CGIF: promoting a better lifestyle

Kelsey Richardson

Best-selling author and lecturer, Gary Ferguson takes GC on a ride through the rich history of conservation in America in honor of Earth Week.

The Campus Green Initiative Fund Committee invited students and faculty to attend the CGIFC Symposium from 6:15 p.m. to 8 p.m. on April 23 in A&S Auditorium. Ferguson enlightened guests with his talk, “Earth Time: Conservation from the Radical Center.” Directly following the lecture, a panel of five esteemed guests accompanied Ferguson to answer people’s questions and to discuss conservation in today’s society.

Gary Ferguson has published numerous articles in popular magazines and newspapers such as Vanity Fair and The Los Angeles Times. He has written 22 books on science and nature, and travels around the country giving stimulating keynote presentations tailored to each of his specific audiences.

Ferguson fearlessly opened up his lecture through acknowledging how people are currently destroying themselves and the planet. Through his own research he generated the theory that every 40 to 50 years people become more self-aware of the damage inflicted on the environment and have a need to reconnect with nature.

He traced the movement back a few hundred years and made these connections for his theory; he concluded that the most recent environmental movement occurred during the 60’s and 70’s. These two decades were during the post-WWII turmoil of air pollution, which birthed environmental organizations and groups like the Environmental Protection Agency.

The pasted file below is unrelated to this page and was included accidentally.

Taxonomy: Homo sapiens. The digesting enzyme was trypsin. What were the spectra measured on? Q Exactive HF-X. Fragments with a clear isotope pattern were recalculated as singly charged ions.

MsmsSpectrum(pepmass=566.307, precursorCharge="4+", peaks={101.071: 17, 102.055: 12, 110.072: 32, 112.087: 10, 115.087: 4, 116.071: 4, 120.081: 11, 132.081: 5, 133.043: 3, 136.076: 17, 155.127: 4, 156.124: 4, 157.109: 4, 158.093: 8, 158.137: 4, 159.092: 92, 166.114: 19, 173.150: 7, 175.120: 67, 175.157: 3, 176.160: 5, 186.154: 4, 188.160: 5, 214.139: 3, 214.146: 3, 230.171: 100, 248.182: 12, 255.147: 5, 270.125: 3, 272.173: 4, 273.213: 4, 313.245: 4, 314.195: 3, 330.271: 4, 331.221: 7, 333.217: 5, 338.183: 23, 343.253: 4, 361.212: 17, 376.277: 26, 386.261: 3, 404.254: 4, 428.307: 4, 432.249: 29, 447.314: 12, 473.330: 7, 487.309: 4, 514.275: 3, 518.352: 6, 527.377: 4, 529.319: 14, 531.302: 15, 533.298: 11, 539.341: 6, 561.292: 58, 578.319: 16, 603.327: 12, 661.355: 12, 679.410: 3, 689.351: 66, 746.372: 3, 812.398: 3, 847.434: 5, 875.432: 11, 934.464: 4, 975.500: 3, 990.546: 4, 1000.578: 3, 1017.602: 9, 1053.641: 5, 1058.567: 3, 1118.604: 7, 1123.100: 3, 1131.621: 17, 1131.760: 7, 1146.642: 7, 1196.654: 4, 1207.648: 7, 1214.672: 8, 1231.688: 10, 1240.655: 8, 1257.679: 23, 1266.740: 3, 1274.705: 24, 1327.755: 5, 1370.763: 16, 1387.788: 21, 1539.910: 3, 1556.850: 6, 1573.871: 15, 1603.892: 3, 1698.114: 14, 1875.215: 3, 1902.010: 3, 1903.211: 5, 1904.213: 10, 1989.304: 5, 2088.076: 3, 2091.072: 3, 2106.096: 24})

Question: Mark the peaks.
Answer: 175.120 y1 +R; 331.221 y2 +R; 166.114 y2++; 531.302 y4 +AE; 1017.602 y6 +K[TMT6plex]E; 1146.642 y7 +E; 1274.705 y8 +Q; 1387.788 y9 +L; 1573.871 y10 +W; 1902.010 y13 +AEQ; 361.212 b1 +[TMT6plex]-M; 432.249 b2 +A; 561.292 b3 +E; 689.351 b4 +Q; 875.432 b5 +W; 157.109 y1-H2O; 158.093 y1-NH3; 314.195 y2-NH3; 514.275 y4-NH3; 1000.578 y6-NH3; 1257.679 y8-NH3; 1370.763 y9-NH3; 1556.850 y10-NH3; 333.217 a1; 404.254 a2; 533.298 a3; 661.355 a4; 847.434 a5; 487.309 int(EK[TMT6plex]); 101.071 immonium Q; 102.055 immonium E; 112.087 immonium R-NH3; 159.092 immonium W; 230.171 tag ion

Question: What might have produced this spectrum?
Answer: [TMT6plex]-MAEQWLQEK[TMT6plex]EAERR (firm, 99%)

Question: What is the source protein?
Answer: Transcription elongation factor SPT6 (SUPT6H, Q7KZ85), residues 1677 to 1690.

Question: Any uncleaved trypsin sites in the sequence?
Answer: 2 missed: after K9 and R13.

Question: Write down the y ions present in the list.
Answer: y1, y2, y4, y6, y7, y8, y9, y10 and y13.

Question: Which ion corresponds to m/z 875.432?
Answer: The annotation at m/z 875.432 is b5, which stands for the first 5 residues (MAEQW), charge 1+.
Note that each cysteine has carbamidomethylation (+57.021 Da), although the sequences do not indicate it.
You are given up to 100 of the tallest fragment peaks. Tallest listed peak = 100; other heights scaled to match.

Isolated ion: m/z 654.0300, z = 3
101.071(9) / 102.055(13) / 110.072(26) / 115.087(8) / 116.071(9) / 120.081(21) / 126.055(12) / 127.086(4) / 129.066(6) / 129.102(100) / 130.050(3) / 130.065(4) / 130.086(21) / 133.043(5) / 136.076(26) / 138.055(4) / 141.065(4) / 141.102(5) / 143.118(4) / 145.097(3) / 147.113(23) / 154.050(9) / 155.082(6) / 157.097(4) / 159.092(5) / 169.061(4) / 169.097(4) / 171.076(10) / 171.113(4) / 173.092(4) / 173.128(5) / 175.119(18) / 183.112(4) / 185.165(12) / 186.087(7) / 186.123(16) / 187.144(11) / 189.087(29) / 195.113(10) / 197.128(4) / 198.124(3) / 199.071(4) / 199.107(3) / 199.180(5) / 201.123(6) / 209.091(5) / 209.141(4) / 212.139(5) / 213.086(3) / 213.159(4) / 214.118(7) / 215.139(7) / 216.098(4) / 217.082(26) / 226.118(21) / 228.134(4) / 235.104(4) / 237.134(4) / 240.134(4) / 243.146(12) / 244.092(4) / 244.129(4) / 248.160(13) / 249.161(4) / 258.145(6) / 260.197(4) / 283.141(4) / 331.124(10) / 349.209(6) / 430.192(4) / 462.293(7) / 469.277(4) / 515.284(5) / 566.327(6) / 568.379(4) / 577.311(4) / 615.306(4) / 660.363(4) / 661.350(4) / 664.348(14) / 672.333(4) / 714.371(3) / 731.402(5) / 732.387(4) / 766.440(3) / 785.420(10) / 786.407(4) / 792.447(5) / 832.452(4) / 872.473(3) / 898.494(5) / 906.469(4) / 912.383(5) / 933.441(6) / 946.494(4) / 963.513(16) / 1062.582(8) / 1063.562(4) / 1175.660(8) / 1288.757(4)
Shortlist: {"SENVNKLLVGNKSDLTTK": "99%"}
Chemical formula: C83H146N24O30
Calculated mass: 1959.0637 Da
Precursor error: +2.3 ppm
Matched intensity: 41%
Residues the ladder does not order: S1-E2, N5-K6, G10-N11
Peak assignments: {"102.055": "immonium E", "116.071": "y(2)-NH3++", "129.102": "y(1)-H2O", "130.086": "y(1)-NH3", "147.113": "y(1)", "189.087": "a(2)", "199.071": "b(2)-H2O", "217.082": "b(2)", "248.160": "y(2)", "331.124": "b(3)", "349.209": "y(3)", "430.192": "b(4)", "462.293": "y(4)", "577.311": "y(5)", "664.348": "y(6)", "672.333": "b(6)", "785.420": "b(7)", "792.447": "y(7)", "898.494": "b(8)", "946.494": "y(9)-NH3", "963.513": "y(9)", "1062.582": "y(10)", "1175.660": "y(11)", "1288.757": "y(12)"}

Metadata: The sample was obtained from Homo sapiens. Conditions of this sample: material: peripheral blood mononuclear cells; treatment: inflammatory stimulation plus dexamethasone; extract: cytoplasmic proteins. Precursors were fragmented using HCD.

If his theory proves to be correct, then the next cycle is now. Ferguson believes that if we took on the ancient definition of beauty and brought it into our lives, then we’d live better and the environment would become better.

The true definition of beauty to Ferguson is “being of one’s hour.” Living in the moment, being happy, and doing what is right embodies true beauty.

“Ferguson offered an enlightening perspective on how we should interact with the environment,” said senior mass communication major Andrew Podo. “We all need to get our heads out of the clouds and give ourselves what we need—a healthy, thriving planet.”

Leave a Reply

Your email address will not be published. Required fields are marked *

You may use these HTML tags and attributes: <a href="" title=""> <abbr title=""> <acronym title=""> <b> <blockquote cite=""> <cite> <code> <del datetime=""> <em> <i> <q cite=""> <s> <strike> <strong>